Why Stuff does Stuff: Comprehending Physics
Science in the 21st Century - HNRS 2331

Instructor(s): Carmen Sorge

Course Description

The most exciting phrase to hear in science, the one that heralds new discoveries, is not 'Eureka!' (I've found it!), but 'That's funny...' - Isaac Asimov  

This course is about understanding physics in the world around you. Many students have the impression that science (physics in particular) is a bunch of rules discovered a long time ago by a bunch of boring dead white guys. Nothing could be further from the truth. Physics has a huge impact upon our daily lives, many issues including energy use, safety procedures and government regulations are based on physics principles. Understanding basic physics and learning to read and interpret scientific information critically will allow you to make decisions based on sound scientific reasoning. You might be thinking physics is just another name for math class. Not in this class. The ability to plug numbers into an equation, and chomp through them is not physics. You will need to use a little math in this course, but this course is not ABOUT math.  

Scientists are not handed a lab worksheet to fill in when doing research. Like scientists, you will utilize the scientific method to produce hypotheses based on experimentation. This course is for students who want to DO science and understand how to critically read and discuss scientific concepts (rather than memorize science facts). Our topics will vary and will include both basic physics fundamentals such as optics, radioactivity, motion and energy conservation and others. Three short class presentations are required. One is on examining physics observable in the real world. The second involves finding physics demonstrations and concepts on the web. The third is a physics demonstration for your classmates. You will be participating in hands-on experiments in the classroom demonstrating physics principles and writing up a report on each lab. Most class periods you will have a short reflection due on the assigned reading, which we will discuss in class. This is a very interactive class, with lots of hands on work and discussion.  


The required book is For the Love of Physics: From the End of the Rainbow to the Edge Of Time - A Journey Through the Wonders of Physics by Walter Lewin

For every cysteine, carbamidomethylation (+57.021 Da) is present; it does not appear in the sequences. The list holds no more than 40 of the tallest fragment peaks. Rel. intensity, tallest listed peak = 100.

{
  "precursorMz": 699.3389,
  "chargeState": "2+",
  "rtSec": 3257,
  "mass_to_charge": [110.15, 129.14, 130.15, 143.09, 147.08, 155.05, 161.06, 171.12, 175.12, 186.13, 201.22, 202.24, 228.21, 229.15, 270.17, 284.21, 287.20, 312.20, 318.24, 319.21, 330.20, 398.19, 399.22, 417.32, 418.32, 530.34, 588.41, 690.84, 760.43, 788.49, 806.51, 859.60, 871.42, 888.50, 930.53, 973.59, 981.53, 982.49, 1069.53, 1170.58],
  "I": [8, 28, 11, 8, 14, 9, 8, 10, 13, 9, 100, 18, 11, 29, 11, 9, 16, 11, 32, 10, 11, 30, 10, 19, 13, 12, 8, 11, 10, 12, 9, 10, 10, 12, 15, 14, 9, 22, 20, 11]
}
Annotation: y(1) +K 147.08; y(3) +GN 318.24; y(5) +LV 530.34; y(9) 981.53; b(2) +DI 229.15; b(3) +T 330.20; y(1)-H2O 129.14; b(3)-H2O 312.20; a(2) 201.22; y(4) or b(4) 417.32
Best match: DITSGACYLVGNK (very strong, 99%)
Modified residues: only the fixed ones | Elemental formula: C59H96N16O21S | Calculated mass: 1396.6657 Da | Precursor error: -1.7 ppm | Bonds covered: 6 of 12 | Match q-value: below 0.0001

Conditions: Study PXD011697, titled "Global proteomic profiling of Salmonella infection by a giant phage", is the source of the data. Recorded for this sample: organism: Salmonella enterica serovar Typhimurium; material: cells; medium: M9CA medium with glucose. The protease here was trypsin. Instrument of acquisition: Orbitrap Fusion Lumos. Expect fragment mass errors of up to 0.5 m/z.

We will be reading sections from texts such as those listed below as well as from current scientific journals. These will be available online.  

Richard A. Muller, Physics for Future Presidents: The science behind the headlines Richard Feynman, Six Easy Pieces: Essentials of Physics explained by its most brilliant teacher  

Christopher P. Jargodzki and Frankin Potter, Mad about Physics: Brain twisters, Paradoxes and Curiosities  


Regular attendance and active class participation and daily reading assignments with reflections are expected.  

Three short class presentations are required. One is on examining physics observable in the real world. The second involves finding physics demonstrations and concepts on the web. The third is a physicsdemonstration for your classmates. Experiments in the classroom and writing up a report on each lab are required.  

About the Instructor(s): Carmen Sorge

I have taught both physics and mathematics from middle school level through college. I have a Ph.D in Educational Psychology, a M.S. in Science Education and a B.S. in Physics.  

I have been teaching for thirty plus years, and through that time have come to realize that the content matters but the love of learning is what will remain many years later. I aim to install a love (or at least tolerance) of physics into your brain. As Carl Sagan said “Science is a way of thinking much more than it is a body of knowledge.[Text Wrapping Break]Carl Sagan (1934 - 1996)”.  

In this class we will cover many topics in physics, when you finish I hope for you to have, not just a better understanding of physics, but an appreciation for how physics is part of everyday life. Years from now, when a little kid asks you “why is the sky blue” I want you to think, “Hey, I remember something about that from Dr. Sorge’s class, let me refresh my memory”. I want you to see a rainbow, and not just think “cool colors” but “I know how that rainbow is formed”.